MSU students travel to Tokyo for International Student Summit
Sometimes opportunity knocks when you're least expecting it.
November 10, 2015
Sometimes opportunity knocks when you’re least expecting it.
Rosalyn Brummette and Allison Stawara experienced this firsthand when they received a seemingly innocent email inviting them to join the International Student Summit on Agriculture, Food and the Environment.
“It’s very clandestine,” Brummette said. “I didn’t know anything about the Summit until I got an email that said: invitation to attend. It was such a vague email subject that I actually deleted it at first.”
The International Student Summit on Agriculture, Food and the Environment started in 2000 after national leaders realized the advantages of taking a more global stance on a lot of agricultural and environmental issues, Brummette said.
The theme of this year’s conference, in Tokyo, was innovative actions that students are taking to build community resilience.
“There were participants from countries all over the world,” Brummette said. “Each participant writes a paper, and then you present on your paper at the Summit. Based on your topic, you’re divided into groups: food security, production agriculture, and community sustainability and education. Our paper focused on addressing local consumer disconnect in the context of global climate change.
“We were placed with the group that addressed food security and interacted with students from Sir Lanka, Laos and the Ukraine,” she continued. “All of those countries are developing countries, so it was quite difficult to come together, but I learned so much from the developing countries, and now I have friends from all over the world.”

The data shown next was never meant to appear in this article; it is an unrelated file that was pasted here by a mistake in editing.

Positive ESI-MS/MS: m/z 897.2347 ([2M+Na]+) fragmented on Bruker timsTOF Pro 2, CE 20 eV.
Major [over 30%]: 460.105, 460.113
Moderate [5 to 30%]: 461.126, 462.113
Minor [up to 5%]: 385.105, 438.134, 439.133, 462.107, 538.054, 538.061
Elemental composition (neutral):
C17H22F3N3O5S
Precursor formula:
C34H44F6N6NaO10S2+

The Summit covered a wide variety of topics.
“The other countries we were working with were mostly talking about ensuring a safe food supply,” Brummette said, but larger, more developed countries spent time discussing urbanization issues.
“Students need to be more aware of when certain foods are in season and where they come from,” Brummette said. “Americans just don’t understand that a lot of the purchasing that we do is centered on the thought of ‘we just want it.’ We don’t understand the impact that our purchasing power is having on the environment.
“Our goal is to teach people about buying more local and seasonal foods in order to decrease carbon emissions because there will be less transportation of goods and less water use,” she summed up.
“I’m so honored to have been given the opportunity to do this,” she said. “I have no idea who recommended me, but I’m so glad that they did because I got to have this life-changing experience.
“Think globally, act locally. That’s my new motto,” she said.